Sittings- A veritable curse on the London Scene
- Simon Majumdar Jan 26, 2001 05:18 AM
Just tried ( via Amex ) to book a table at Chez Bruce after Andy's rec. I am informed that I can have a table at 7.30pm but the want it back by 9.15pm!!! I really want to give it another try after the last disappointing visit, just in case but I nearly always refuse to put up with restaurants behaving like canteens.
This seems to be getting worse in London, other examples
Mirabelle - 2 hrs
Smiths - 1 hr 45mins
Sugar Club - 2hrs
Club Gascon - 2hrs
Clarkes - 1 hr 50 mins
Christophers - 2 hrs
It is bad enough having to pay bills the equivalent of the GNP of a small South American country without them telling you that they need the table back at a set time. Without going on about MPW and GR, their places seem to be real culprits as well and don't even get me onto Conran owned places ( mind you you would have to threaten me with hot needles in the eyes to even get me into a Conran place) It is all the result of restaurants gathering together in chains and the calculator taking over
The next stage is the inevitable accountants led portion control ( Livebait- anyone?) Steaks being measured ( Chez Gerrard ) and tables being made smaller. I know people have to make a profit, that is life, but surely there must be some limits to this
I wonder if there is any other business where so much is paid to so few for so little?
I am sorry to hear that C*** B**** offered such a poor slot. I can't imagine anyone wanting to be in and out so quick. Pre or post theatre yes, but otherwise it's not much of an evening.
My experience has often been that restaurants will take a booking, say they must have the table back by a certain time, then on the day, the restaurant is invariably less than packed and the time limit never becomes an issue. Especially true of Conran in my experience.
I can honestly say that I have never been asked to leave a table in order to finish coffee or drinks at the bar, for example, because of some more customers waiting. However, I am sure that I have had plently of two hour dinners!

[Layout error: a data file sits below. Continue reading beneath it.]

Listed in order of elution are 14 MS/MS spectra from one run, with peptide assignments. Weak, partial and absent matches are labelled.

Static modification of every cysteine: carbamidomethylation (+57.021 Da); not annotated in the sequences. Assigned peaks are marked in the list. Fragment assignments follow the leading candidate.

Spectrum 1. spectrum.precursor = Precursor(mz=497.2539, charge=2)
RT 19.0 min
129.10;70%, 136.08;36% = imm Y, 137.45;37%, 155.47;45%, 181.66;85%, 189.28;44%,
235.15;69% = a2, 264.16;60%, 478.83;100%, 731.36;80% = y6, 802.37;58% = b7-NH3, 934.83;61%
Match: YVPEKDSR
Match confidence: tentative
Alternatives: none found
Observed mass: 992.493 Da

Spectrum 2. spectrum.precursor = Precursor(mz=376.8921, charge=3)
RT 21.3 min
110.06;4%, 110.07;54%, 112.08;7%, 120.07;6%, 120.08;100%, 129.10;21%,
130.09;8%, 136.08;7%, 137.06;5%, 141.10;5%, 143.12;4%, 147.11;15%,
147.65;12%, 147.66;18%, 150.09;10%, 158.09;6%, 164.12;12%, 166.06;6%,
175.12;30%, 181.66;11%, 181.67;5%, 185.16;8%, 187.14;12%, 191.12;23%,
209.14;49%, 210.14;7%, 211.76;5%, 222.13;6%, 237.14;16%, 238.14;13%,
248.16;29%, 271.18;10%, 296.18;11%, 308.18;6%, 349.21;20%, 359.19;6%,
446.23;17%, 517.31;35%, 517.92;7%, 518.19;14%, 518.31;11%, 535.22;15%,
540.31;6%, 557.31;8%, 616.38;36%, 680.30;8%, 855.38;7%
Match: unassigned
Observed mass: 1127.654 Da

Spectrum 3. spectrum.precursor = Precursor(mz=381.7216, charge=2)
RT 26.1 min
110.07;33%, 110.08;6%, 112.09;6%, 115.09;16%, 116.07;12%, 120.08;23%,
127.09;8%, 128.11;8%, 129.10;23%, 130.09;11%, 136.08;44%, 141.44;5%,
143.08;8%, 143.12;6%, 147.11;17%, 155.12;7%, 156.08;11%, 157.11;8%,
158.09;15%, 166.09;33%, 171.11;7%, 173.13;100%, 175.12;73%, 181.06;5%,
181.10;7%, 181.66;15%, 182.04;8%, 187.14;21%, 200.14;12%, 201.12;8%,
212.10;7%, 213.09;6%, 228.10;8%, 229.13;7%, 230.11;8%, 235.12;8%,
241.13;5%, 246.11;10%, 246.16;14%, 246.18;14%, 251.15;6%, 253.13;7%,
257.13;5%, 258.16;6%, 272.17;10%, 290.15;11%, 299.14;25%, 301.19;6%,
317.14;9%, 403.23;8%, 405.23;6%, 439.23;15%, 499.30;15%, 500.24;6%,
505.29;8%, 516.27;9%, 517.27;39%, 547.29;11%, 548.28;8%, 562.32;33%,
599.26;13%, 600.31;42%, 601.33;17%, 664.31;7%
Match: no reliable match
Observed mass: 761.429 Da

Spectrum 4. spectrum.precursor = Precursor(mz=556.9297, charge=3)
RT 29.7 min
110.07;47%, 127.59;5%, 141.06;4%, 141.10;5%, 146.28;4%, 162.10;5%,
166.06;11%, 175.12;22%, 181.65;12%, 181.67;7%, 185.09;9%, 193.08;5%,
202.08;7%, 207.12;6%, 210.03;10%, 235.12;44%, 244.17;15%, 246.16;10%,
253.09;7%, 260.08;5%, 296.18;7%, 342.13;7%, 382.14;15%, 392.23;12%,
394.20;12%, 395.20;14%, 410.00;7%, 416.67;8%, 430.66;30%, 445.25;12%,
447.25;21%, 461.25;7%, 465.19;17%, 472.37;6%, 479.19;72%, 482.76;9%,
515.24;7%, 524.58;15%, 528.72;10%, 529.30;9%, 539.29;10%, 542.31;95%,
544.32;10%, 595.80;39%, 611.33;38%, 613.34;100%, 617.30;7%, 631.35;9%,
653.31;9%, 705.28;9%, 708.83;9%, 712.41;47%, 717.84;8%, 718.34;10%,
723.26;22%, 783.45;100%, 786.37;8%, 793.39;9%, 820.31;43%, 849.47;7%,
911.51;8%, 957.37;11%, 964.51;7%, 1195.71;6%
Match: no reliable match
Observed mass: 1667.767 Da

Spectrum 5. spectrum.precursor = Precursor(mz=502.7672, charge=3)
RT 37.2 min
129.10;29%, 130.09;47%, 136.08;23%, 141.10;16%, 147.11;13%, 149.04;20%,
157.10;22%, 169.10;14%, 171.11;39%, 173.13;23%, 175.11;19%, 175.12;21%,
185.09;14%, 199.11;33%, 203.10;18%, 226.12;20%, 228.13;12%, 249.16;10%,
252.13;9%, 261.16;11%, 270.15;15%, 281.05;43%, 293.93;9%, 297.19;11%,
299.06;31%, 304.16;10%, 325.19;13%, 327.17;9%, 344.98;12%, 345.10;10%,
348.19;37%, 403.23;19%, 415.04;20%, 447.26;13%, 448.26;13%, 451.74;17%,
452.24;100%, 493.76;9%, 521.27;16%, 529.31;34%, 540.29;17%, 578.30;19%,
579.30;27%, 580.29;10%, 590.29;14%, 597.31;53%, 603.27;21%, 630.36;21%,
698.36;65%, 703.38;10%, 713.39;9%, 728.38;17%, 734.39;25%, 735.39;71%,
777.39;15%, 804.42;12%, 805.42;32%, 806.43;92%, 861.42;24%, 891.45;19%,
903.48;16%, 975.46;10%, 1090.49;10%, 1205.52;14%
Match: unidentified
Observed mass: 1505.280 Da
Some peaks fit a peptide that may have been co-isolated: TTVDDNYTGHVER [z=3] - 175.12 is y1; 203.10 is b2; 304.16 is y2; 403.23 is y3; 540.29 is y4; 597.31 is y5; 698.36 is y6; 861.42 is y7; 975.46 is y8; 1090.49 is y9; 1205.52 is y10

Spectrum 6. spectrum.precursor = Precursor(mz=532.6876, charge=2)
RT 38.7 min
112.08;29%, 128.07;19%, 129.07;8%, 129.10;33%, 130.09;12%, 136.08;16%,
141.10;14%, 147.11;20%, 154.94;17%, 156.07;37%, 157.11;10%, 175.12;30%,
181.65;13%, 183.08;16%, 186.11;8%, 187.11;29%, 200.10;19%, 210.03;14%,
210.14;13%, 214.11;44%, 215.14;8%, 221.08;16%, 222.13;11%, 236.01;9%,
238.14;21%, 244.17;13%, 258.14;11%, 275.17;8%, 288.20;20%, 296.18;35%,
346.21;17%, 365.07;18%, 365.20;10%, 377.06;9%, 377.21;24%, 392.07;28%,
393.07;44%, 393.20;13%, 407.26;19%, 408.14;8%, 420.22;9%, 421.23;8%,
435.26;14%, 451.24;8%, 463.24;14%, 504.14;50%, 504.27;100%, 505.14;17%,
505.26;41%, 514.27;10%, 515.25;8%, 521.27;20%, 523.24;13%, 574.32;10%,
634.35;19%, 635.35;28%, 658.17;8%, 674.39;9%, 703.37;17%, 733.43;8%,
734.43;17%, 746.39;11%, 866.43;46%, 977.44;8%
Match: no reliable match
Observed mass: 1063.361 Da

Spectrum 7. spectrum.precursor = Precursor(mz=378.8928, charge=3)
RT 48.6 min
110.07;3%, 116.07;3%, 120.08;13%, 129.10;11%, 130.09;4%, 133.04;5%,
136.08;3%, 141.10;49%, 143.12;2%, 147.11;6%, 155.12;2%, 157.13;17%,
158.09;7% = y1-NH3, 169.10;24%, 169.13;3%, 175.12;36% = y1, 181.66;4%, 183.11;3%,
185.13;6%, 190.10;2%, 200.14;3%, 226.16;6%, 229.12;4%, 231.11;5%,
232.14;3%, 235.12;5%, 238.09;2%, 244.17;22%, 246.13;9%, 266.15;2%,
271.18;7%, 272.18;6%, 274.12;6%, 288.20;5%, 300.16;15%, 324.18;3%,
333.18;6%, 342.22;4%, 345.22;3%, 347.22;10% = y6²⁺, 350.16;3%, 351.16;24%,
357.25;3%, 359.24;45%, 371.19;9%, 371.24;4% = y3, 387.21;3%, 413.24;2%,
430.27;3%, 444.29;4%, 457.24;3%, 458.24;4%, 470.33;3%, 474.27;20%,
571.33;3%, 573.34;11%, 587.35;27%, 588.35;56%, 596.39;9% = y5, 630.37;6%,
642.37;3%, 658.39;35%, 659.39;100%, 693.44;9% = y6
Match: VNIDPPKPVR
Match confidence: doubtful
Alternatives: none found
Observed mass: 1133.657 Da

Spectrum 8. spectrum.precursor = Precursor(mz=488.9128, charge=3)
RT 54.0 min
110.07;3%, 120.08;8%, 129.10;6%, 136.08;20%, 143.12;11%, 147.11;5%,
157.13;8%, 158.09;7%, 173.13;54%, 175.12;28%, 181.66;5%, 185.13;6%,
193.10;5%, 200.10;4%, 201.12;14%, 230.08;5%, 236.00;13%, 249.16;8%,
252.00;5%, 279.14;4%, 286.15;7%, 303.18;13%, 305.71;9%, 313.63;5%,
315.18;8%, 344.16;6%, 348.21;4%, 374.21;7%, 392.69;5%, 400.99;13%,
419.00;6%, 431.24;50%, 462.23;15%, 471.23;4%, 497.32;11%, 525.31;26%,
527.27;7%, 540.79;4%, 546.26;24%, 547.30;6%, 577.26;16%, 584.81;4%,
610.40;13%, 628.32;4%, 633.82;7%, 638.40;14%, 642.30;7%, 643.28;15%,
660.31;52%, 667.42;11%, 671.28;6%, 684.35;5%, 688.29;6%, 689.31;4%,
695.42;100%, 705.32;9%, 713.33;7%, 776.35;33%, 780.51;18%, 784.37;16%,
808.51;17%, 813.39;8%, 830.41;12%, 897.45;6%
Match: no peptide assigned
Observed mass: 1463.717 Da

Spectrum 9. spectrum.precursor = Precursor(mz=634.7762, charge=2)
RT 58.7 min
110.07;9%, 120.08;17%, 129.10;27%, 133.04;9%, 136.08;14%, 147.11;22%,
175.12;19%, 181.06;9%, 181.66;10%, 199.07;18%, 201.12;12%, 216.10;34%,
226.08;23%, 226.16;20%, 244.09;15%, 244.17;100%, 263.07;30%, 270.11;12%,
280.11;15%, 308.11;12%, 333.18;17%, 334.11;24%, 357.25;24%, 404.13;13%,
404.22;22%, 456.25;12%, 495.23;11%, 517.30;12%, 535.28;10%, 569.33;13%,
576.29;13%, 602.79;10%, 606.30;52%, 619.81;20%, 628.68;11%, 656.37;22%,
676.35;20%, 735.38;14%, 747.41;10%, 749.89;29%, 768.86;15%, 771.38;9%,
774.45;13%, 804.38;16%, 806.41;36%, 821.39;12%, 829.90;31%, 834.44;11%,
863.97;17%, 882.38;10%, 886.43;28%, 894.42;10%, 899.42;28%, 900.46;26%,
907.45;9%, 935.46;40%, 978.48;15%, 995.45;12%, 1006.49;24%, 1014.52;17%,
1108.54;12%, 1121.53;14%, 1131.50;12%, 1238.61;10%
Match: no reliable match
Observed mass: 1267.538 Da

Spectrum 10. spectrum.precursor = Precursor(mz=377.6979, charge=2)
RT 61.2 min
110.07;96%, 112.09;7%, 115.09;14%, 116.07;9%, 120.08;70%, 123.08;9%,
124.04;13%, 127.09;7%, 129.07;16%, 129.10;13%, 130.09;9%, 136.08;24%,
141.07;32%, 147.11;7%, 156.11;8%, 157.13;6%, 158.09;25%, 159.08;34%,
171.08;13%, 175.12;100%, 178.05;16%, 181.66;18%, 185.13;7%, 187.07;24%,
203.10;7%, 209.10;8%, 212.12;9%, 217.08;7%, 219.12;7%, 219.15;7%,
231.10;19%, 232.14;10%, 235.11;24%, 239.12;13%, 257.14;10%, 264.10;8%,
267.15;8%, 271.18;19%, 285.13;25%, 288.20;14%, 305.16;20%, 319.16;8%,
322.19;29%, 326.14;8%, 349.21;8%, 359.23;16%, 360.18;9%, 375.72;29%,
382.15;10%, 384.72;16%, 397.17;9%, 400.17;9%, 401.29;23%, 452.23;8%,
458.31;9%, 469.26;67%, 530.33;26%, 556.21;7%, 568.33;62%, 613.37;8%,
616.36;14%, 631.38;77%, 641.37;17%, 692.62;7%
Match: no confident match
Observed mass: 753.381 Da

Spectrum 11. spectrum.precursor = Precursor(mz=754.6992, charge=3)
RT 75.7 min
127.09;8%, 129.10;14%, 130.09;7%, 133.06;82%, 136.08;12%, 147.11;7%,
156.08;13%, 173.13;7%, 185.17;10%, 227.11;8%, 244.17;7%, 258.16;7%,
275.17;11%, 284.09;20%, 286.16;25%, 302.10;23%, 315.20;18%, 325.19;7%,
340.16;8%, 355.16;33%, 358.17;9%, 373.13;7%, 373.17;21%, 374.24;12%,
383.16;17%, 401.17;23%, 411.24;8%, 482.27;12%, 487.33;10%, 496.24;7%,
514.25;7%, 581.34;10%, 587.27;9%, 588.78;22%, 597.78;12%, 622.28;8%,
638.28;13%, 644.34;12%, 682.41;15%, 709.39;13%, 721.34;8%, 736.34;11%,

The worst example of rushed service I can remember was at the Oak Room, when Marco was still there, and no time limit had been set at all. Our main courses arrived directly after we had finished our starters. Literally, the empty plates were removed by one gang of waiters and replaced by another posse. I didn't want to send the food back because I wasn't sure when we would see it again, or risk the wrath of MPW. Lovely food however, but not really acceptable service from a 3 star restaurant.
re: Andy Lynes
There have been a number of times when I have been asked to move at the time of drinks and coffee.
The Oak Room
Pont De la Tour
Nowadays I always ask if they have a sittings policy and if they do I cancel my reservation. If they don't mention it. I tend not to move.
My favourite response was from Michel Roux, who I chatted to briefly at Le Gav. when I mentioned sittings, he sniffed and said " this is a restaurant, not a school canteen". A legend a great and a god.
re: Andy Lynes
Surely restaurant sittings is also one of those time honoured traditions,akin to the cult of the celebrity chef (viz. Escoffier).
I went to Bam-bou last week, had a res for 19h30. We lingered...nobody bothered us. But as we were leaving, we heard the maitre d' trying to calm some Americans who had booked their table for 21h00 and had been kept waiting (it was 21h20). When we got outside, my host said 'they told me that we had to be out by 21h00...' Until then I had been blissfully unaware of this policy, as they didn't rush us or hover at all. I'll never know if those people were waiting for *our* table - (the place was full) though I don't care as I'm happy the restaurant didn't make an issue of it. But I suppose I would care if I'd been kept waiting.
The only times I've been asked to 'rush' was when I've rocked up without a reservation and have been given a table with the caveat that they needed it back by a certain time. I think that's legit - they gave me a choice, and I could have left it.
re: Jeremy Newel
Now more of a restauranteur than a chef. He runs a number of places. I have tried most and I am afraid while MPW is a truly talented chef, the way he runs his restaurants leaves much to be desired. The Crighterion(Sp?) Mirabelle and others have a reputation for being over priced and for having surly service and ludicrous reservations policies
I believe he is also involved in Titanic, quite the worst place in town. Loud, poor food and inordinately expensive
It is hard to equate the MPW of today with the man who cooked so brilliantly at Harveys and The Hyde Park Hotel. I would question how much he ever cooks anymore. Be interested to know
This was very much part of my complaint about the cult of the superchef